Writing a Grant During the First Research Year
Once you decide on a lab and PI, you should quickly start the process of writing your first grant prior to your start in the lab to acquire funds to support salary, to provide funding for research activities, or both. It is not required that you are awarded a grant but expected that you apply.
There are many different potential sources for research funding. Some of the common ones are listed below. Fellows should discuss potential grant sources and optimal timing of grant applications with their mentors. Remember most grants take approximately nine months from the time of submission until the award period. It is not uncommon for grants to require resubmission before they are funded. Your plans for a grant application should be clearly communicated with your PI.
When you do decide to write a grant, be aware that in addition to the deadline for the grant, you need to leave time for administrative review and approvals.
All extramural grants must be reviewed by the Office of Sponsored Programs Administrative Network (OSPAN). This deadline will be three to four weeks before the grant deadline at the funding agency.
- Draft of grant needs to be completed two to three months prior to final deadline to ensure it has time to get reviewed by:
- Your mentor(s)
- Potential experts in the field
- Other members of your advisory committee
- Letters of Support – Ask potential writers in advance if they are comfortable writing a letter of recommendation. Be prepared to write a draft of the recommendation for your letter writer.
- Updated biosketch – draft of the grant (or at least the title and specific aims), and any other required forms, which vary slightly by grant.
- Additional forms besides research strategy- equipment, facility forms, budget justification
Numerous intramural grants are available from UAMS COM, UAMS WPRI, UAMS TRI, and ACRI. You should work with your PI to access these opportunities and determine which to apply. Your ability to get one of these grants may be impacted by the grants your PI has already received so communicate with your PI to discuss options for intramural funding.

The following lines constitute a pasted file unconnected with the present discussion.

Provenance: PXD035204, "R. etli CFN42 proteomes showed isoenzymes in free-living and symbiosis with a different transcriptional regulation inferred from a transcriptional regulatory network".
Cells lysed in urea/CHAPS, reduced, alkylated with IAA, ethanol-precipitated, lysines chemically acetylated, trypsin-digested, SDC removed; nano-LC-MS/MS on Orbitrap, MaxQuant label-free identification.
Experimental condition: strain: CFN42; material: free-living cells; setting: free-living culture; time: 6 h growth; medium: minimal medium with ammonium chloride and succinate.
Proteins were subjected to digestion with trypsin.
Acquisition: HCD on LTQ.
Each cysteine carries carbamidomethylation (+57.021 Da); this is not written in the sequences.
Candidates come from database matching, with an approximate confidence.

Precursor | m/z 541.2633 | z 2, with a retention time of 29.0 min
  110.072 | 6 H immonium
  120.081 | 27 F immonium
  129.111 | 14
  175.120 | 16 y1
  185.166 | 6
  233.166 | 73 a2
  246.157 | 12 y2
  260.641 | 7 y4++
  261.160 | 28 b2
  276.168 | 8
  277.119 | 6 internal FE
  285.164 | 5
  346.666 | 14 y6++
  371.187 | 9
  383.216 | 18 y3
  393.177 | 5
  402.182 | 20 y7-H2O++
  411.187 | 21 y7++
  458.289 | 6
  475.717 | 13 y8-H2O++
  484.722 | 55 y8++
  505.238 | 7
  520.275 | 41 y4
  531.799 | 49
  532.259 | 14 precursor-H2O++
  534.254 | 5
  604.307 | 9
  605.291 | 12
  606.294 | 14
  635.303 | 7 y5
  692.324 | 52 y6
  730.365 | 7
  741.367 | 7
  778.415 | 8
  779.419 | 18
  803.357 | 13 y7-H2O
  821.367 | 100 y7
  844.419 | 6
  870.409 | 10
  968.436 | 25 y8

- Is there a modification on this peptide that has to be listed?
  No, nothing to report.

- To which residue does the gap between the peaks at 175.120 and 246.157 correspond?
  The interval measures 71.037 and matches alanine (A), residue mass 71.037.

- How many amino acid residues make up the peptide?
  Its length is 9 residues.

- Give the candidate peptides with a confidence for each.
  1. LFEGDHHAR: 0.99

Numerous foundation grants are available that provide salary and supply support for your fellowship. Most foundation grants have deadlines the summer or fall prior to your start in the lab. Awards will be announced and administered the spring before your start. Therefore, once you confirm your lab and PI, quickly start the process of identifying which grant to apply and writing the grant. You should work closely with your PI to develop this grant.
- American Society of Colon and Rectal Surgeons
- The Thoracic Surgery Fellowship
- Association for Academic Surgery
It is highly recommended you become familiar with the National Institutes of Health (NIH). NIH funding represents the major source of funding for both clinical and basic research scientists. https://grants.nih.gov/grants/how-to-apply-application-guide.html
NIH Career Development (K Awards)
These awards provide protected time needed to develop an independent research career (typically 75% time).
K08: (Mentored Clinical Scientist Development Award)
K23: (Mentored Patient-Oriented Research Career Development Award).
KO8 and K23 are similar awards that support the development of the independent research scientist. The K23 is designed to support individuals who are committed to patient-oriented research. For the purposes of this award, patient-oriented research is defined as research conducted with human subjects (or on material of human origin such as tissues, specimens, and cognitive phenomena) for which an investigator directly interacts with human subjects. This area of research includes: 1) Mechanisms of human disease; 2) therapeutic interventions; 3) Clinical trials, and; 4) the development of new technologies.
Fellowships (F series):
This award provides up to three years of support (this includes support from institutional training grants) for full-time research training in areas that reflect the national need for biomedical and behavioral research and is offered by all the NIH institutes and centers. Before submitting a fellowship application, the applicant must identify a sponsoring institution and an individual who will serve as a sponsor (also called mentor or supervisor) and will supervise the training and research experience.
Research Grants (R series):
R01: These are individual, often investigator-initiated projects (i.e., no RFA or PA necessary)
R21: These exploratory/development grants are institute-specific. An RFA states if the R21 mechanism is used and will include instructions.
Program Announcement (PA): Announces increased priority and/or emphasizes particular funding mechanisms for a specific area of science; applications accepted on standard receipt dates on an on-going basis. (A PAR is a PA for which special referral guidelines apply, described in the PAR.)
Request for Applications (RFA): Identifies a more narrowly defined area for which one or more NIH institutes have set aside funds for awarding grants; one receipt date, specified in RFA.
Request for Proposals (RFP): Solicits proposals for a contract; one receipt date, specified in RFP.
Each NIH institute has its own training site detailing training and career awards. http://www.nhlbi.nih.gov/funding/index.htm
NCI training site also links to non-NIH training/funding opportunities: http://www.nci.nih.gov/research_funding/organizations/